A Brief Chat With Ismael – Founder, IMS Tennis
We had a brief chat with Ismael Macia Serrano, founder of IMS Tennis – a Singapore-based tennis academy promulgating the Spanish Training System – who is also an Entreseller. He shared with us his background and some tennis thoughts from the perspective of a coach. Read (or scroll) to the bottom to get some tennis tips!
What inspired you to start coaching?
My cousin was the first one who I was inspired by to become a player and after a tennis coach. He was the hitting partner of Juan Carlos Ferrero (ex number 1 in the world) when I was very young, and I was fascinated when I saw him playing with him, my idol since I was a kid. When I was a teenager I knew it was almost impossible for me to become a professional player so I already decided I wanted to become a tennis coach, like my cousin, following his steps. So I would say he has been like my mentor.
What is your biggest motivation to coach?
My biggest motivation to coach is to continue practicing the sport from another perspective. I want to transmit the passion I have for tennis to the player and try to reach his/her maximum performance possible.
What is your perfect student like?
The perfect student doesn’t exist. But if I would have to define it, it will be someone very motivated and engaged in the process of learning. Someone that trust the coach and try to absorb the knowledge and apply it in every training and match.
What is your coaching style?
I would say my coaching style is professional, I adapt the lesson to the level of the player and his/her needs. I’m passionate and very intense on court. I’m an involved active coach.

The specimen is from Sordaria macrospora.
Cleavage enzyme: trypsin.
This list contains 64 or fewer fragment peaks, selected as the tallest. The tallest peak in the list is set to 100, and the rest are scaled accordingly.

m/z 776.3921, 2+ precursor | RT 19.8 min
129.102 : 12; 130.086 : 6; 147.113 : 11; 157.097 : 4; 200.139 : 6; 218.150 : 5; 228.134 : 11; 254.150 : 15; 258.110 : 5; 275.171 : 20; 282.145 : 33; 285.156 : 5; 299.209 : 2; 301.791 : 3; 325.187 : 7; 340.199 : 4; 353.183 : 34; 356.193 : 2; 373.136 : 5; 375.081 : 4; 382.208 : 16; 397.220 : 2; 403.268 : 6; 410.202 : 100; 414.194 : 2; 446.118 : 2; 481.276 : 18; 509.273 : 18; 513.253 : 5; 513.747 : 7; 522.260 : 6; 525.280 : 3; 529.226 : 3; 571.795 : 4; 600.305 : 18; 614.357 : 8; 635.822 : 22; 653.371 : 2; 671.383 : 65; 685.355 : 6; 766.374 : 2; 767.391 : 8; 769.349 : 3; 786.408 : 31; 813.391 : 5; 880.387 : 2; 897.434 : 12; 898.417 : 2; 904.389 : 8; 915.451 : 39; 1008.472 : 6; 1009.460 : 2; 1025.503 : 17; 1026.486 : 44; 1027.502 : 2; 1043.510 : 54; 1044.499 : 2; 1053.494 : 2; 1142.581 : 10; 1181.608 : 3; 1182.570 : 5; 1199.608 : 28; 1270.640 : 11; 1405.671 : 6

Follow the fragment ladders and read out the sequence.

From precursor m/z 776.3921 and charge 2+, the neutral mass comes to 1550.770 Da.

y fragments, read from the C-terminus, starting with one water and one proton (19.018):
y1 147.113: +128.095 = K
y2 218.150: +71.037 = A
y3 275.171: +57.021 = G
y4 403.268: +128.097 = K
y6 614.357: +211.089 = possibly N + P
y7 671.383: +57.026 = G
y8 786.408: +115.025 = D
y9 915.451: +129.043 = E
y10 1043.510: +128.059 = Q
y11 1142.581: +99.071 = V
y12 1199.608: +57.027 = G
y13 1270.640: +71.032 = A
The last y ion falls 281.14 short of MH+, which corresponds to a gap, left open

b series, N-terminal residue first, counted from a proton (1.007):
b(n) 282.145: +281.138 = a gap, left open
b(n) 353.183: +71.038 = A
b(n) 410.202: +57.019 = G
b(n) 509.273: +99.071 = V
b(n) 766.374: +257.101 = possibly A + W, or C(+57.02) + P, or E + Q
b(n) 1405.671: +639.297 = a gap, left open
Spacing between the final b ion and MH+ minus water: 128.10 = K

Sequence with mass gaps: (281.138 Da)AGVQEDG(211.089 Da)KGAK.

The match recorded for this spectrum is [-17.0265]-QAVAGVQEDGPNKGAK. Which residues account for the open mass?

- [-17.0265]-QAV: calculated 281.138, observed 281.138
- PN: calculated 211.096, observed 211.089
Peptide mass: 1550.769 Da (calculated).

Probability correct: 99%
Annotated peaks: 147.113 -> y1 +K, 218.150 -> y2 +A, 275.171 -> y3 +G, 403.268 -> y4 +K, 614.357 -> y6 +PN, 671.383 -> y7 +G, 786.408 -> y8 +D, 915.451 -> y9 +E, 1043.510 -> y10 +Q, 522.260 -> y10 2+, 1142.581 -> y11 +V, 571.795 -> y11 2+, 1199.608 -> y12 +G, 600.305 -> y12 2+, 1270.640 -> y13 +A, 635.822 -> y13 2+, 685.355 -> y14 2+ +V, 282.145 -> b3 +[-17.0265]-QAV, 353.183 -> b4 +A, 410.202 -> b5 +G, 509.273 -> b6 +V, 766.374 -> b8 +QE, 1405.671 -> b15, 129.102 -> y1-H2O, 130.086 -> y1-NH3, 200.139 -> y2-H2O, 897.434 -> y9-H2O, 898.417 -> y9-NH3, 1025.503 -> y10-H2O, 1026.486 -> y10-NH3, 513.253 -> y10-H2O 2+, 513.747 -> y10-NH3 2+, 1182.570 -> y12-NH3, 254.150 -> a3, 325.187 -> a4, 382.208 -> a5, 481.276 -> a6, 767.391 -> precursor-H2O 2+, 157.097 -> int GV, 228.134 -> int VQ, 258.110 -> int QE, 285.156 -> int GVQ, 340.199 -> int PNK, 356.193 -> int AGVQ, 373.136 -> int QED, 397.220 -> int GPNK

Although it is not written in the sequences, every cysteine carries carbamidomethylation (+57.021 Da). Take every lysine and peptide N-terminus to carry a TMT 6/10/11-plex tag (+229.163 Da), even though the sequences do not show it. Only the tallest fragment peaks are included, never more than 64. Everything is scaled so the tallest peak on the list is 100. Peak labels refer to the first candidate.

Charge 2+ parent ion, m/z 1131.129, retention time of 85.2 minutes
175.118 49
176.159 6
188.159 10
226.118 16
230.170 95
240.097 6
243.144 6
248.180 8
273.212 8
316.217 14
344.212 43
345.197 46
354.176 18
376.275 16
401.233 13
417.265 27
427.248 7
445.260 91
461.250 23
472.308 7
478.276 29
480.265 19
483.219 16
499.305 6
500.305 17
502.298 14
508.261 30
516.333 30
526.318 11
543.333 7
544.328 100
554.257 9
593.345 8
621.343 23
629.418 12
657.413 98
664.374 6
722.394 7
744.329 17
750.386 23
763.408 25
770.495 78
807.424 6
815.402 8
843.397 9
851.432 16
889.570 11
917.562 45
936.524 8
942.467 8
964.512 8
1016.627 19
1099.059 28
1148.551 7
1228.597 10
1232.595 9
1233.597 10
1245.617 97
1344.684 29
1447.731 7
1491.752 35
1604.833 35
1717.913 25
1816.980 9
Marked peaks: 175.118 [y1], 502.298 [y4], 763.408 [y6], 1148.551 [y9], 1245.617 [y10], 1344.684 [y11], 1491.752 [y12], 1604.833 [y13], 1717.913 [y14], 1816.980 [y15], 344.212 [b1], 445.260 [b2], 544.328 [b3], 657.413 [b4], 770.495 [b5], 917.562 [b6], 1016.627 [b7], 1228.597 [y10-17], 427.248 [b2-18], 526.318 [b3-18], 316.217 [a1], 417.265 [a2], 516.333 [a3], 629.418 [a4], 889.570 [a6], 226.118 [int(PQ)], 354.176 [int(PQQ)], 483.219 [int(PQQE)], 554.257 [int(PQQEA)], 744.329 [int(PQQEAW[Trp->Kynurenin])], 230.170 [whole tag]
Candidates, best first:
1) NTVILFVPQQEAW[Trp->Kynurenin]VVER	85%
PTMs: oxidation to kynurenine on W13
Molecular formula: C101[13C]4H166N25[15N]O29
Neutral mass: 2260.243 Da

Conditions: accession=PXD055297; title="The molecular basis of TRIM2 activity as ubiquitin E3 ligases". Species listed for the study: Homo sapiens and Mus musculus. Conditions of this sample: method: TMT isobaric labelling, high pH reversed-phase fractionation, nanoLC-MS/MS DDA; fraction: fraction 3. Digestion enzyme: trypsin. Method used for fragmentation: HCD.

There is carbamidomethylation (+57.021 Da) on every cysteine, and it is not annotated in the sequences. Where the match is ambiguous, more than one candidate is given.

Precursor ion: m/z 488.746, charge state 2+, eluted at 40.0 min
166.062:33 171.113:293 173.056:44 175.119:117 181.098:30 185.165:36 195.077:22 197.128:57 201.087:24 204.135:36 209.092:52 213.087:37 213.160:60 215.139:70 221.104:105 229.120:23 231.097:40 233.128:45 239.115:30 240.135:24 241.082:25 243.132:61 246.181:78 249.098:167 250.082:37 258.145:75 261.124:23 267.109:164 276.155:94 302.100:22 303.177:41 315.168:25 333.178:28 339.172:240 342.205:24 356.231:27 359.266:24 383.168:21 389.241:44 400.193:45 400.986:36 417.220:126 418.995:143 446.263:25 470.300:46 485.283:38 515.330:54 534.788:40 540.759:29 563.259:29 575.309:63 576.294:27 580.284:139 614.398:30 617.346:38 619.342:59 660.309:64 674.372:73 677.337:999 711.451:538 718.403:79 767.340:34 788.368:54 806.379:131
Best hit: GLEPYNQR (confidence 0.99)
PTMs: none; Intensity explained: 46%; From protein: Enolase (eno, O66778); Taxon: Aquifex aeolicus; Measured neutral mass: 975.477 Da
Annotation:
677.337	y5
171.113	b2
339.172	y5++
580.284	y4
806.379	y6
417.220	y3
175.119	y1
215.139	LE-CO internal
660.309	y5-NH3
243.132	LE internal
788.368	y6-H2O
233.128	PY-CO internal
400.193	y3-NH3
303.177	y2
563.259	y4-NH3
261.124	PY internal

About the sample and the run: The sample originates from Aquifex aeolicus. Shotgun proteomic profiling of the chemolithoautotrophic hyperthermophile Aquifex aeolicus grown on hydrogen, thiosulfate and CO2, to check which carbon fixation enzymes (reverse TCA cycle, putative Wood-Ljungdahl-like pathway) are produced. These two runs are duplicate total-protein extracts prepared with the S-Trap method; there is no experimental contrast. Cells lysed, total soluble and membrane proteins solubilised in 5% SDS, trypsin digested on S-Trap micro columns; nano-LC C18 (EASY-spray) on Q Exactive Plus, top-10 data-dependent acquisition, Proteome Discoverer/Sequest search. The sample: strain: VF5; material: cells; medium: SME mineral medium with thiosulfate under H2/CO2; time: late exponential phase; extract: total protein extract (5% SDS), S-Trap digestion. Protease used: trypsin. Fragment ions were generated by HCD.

How do you measure progress in your students?
There are a few ways that you can measure the progress of the students. There are different tests where you can measure quantitatively and qualitatively the progress technically, tactically, physically and mentally. One drill that I use a lot to see the improvements of the player is to see how many balls he/she can rally with me in a row, without any mistake. It’s a simple drill, working on consistency, that allows the player and the coach as well to see very easily the progress of the consistency of the player.
You can measure the progress as well looking the results in matches. Although personally I don’t always like this because a result in a match also depends on the performance of the other player.
One interesting fact/thing that happened during your tennis career or coaching career
I am able to travel all around the world thanks to tennis. I have been able to work in 3 different continents as a tennis coach. I have been working in several world-known Academies with good players and that helped me to be where I am right now. The most interesting thing is to see the different kind of players you can find in every different country. Every player is different and special, and that makes my job unique.
Any tips to share with players (any level) who want to improve?
First of all they have to understand that tennis career is a long process and they have to respect that, they should have short term, mid term and long term goals and working every day on those goals with the coach, trusting the coach and the whole team, they will reach them progressively.
Also they must have certain values that are very important to be able to improve and succeed. Talent is not all. You need to put effort in the training, you need to have respect and discipline for the sport and the coach, you need to work hard every day. Your goal should be to try to be the best version of yourself every day, that’s the key for improvement.